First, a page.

I decided to try my hand at felting my handspun yarn. I read about it in one of the spinning books I have. Now that I have tried it, I really like it.
First, you spin the wool. The first time I tried it I just spun just a little bit and made it into a ball, which I then felted and unspun. After that I tried making full skeins and felting them. Below, you see a full skein that is ready for felting.
To felt a skein, you put it in hot water and full it, then take it out and with soap, you lather it up and agitate between your hands. I like to fold my skein so it doesn’t get too tangled and felt it as if it were a ball.
Below is a picture of the felted skein which has not yet been unspun.
After the first felting, the skein must be unspun by turning the spinning wheel backwards and gradually moving the yarn onto the spindle while untwisting it.
This creates a beautiful and interesting texture in the felted yarn. Then the yarn must be felted again to increase its strength. Below is a picture of the final product, after drying.
The more it is felted while twisted, the more defined and interesting the texture when finished.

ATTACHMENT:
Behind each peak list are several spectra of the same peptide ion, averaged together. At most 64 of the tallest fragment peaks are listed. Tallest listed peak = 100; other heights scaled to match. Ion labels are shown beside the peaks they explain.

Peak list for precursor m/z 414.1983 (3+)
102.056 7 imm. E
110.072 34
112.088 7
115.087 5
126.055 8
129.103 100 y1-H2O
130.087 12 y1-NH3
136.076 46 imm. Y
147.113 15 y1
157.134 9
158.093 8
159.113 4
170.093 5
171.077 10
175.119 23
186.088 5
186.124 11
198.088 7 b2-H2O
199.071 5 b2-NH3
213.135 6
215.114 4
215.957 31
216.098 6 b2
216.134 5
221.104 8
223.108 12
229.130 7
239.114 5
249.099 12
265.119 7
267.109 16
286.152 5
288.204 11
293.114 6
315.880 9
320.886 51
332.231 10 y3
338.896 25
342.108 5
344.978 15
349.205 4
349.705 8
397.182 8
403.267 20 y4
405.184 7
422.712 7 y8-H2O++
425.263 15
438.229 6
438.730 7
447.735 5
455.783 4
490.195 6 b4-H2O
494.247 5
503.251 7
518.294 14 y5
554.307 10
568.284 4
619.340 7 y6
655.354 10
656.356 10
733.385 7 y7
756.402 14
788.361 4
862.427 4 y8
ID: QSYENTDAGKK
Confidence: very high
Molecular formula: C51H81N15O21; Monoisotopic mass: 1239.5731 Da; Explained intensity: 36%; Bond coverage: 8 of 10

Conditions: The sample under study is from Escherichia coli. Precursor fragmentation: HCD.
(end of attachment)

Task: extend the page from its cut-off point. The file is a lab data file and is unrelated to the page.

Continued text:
Below is a picture of the three stages next to each other.
Below is a picture of the first little bit I felted and unspun. All of these examples are with Merino wool.
I’d love to hear from anyone who tries this or has tried it.
I just love being able to see outside all around me. I especially love being able to see into the horse’s corral and barn from my studio. Makes me want to sleep in my studio even more, LOL!
This time, when I made my cut outs, I left the siding on the outside of the walls. That way I won’t have to piece it back together later.
Once the windows and trim are on, I will put cement board siding over this older plywood siding.
With a week of sunny days in front of us, I decided it would be best to work on the outside of the art studio. We had a few days of rain and now with a break in the weather I realize I had better take advantage of the dry.
I could have chosen to have new windows but I had collected these old charmers over the past two years and I just love them. They may not be as energy efficient but I can create a barrier if I need to, from the weather, with clear bubble wrap or plastic.
Much of the siding I have used was given to us through Freecycle. I have begun buying new siding now though.
Look how bright the double room is now with the sheet rock up and ready to finish trimming out and painting. John and Ryan and I spent the last two days working as much as possible to get the ceiling in place. There was a lot of prep work to be done: finishing the insulation, spraying some foam insulation into cracks and crevices all over the place, and making sure there were no screws or nails or dried foam in the way of the sheet rock being raised into place. I only missed one little screw which created a little bubble when I hung that piece of ceiling. I had to cut into the bubble and will patch it later.